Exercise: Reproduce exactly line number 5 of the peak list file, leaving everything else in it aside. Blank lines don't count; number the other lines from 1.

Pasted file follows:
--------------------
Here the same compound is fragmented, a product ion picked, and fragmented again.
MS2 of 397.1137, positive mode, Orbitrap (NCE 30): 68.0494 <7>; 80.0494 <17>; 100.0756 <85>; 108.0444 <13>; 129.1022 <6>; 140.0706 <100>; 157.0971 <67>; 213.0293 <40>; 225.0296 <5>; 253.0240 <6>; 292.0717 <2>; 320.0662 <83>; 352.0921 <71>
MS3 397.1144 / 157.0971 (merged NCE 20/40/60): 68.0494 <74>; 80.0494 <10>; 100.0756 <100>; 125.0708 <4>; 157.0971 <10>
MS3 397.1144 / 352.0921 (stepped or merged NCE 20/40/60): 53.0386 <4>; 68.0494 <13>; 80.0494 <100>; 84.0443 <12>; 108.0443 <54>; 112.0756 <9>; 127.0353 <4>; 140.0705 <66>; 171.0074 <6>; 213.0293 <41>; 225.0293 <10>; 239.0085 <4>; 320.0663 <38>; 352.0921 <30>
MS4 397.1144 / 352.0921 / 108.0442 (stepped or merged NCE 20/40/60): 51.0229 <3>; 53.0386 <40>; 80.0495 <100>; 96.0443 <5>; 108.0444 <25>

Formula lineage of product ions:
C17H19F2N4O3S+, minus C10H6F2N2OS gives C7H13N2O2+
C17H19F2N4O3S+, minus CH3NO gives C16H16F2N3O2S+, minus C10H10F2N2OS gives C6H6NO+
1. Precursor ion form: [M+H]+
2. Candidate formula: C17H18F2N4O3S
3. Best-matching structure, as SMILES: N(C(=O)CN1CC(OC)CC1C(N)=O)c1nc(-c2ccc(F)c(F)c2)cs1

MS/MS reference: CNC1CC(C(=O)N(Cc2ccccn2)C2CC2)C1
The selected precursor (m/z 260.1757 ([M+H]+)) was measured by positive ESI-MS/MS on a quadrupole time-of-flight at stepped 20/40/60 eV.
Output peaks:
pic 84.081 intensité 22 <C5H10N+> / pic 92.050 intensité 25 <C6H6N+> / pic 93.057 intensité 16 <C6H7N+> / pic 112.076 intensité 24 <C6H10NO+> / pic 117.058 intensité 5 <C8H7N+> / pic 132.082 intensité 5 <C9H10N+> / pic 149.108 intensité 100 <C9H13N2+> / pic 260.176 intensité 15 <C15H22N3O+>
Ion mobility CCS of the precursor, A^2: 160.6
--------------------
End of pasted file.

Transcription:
MS4 397.1144 / 352.0921 / 108.0442 (stepped or merged NCE 20/40/60): 51.0229 <3>; 53.0386 <40>; 80.0495 <100>; 96.0443 <5>; 108.0444 <25>